Beyond the Pond: Growing Giant Pumpkins

Published on February 24, 2024

Giant Pumpkin in truck

Why grow giant pumpkins? I ask myself this every year. I started gardening more than 30 years ago, about the same time I built my first pond. At first, it was to have some pumpkins around Halloween and take pictures with the kids. I didn’t want to go out and buy a big pumpkin. Back then, it was hard to find a pumpkin 100 pounds or more. They were few and far in between — and also expensive!

I decided I would just grow one. How hard could it be? (Pretty damn hard, actually.) As it turns out, only a couple of varieties are genetically capable of that. I found Dills Atlantic giant pumpkin seeds, a strain patented in 1979 by Howard Dill, “The Pumpkin King.” He broke the world record in 1980 with a 459-pound pumpkin. I figured I would write him a letter asking for growing tips or possibly some seeds from his pumpkins.

Aqua Ultraviolet

There were barely any computers or internet back then. If you wanted seeds, you had to write letters to growers requesting them. Howard sent seeds and some tips. I was excited and wanted more information. I looked for books and found How-to Grow World Class Giant Pumpkins by Don Langevin 1993. If I read that book once, I read it a hundred times. In 1994, with my seeds and book in hand, I set out to grow something big!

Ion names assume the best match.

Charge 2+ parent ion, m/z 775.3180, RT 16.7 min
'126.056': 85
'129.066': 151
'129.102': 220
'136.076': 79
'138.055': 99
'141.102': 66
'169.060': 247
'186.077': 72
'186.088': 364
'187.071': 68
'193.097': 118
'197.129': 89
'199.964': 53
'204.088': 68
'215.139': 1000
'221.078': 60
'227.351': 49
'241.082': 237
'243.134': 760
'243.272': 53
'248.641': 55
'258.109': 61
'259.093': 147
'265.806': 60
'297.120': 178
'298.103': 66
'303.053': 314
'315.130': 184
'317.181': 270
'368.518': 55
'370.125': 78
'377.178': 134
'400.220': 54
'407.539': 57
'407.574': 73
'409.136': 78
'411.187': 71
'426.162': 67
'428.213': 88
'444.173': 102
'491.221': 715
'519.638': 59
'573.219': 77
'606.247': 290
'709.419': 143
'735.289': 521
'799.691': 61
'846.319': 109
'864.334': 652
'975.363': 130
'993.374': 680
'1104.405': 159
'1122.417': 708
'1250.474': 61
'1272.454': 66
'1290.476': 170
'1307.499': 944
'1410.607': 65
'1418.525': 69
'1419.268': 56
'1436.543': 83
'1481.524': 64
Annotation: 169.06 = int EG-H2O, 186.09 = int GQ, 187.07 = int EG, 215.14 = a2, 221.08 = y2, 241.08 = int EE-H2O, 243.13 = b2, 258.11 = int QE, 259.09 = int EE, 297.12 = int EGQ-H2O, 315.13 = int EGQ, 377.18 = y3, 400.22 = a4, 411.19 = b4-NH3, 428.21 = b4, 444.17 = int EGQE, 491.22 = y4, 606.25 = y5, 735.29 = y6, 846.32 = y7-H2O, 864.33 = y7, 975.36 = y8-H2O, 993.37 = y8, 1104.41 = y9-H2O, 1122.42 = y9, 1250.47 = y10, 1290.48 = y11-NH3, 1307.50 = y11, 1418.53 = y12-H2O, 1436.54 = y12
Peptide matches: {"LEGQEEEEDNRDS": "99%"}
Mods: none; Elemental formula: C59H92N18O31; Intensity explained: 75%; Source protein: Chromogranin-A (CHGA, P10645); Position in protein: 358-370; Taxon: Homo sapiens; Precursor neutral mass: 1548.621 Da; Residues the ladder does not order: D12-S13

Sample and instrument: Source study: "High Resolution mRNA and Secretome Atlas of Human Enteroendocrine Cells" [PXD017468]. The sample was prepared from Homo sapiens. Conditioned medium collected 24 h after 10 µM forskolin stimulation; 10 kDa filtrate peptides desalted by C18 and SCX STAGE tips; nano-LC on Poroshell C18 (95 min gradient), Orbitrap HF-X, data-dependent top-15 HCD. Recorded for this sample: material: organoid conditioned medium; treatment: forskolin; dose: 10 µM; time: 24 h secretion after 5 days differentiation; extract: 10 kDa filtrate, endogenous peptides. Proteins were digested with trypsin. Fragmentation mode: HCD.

Need for Seed

pumpkin seedlings to full growth
The seedlings get potted up a couple of times before going into the temporary greenhouse. The plant itself grows fast — up to 1 foot a day in all directions. Huge
leaves are like solar panels for the pumpkin’s growth.

Seed selection is one of the biggest things that can make or break a season. Back in the ‘90s, there was a limited selection of seeds and pumpkin growers growing them. Today, growers can choose from thousands of giant pumpkin seeds available. More people involve themselves in the pumpkin growing hobby every year. It’s all about trying to find the right seed genetically to grow the big one.

Most competitive growers choose “proven” seeds. This means they have a track record of growing pumpkins between 1,500 – 2,000 pounds or more. At auction, some of these seeds will sell for hundreds of dollars. You can also opt for a rookie seed. Rookie seeds come from a great lineage or weighed heavy the year it was grown. First-year seeds can typically be found for free if you contact the grower.

All seeds have a hierarchical tree, or a lineage dating back years with pumpkins that were crossed to produce it. A grower can look at the hierarchy tree and see what traits the pumpkin they are growing will have, including color, wall thickness and weight.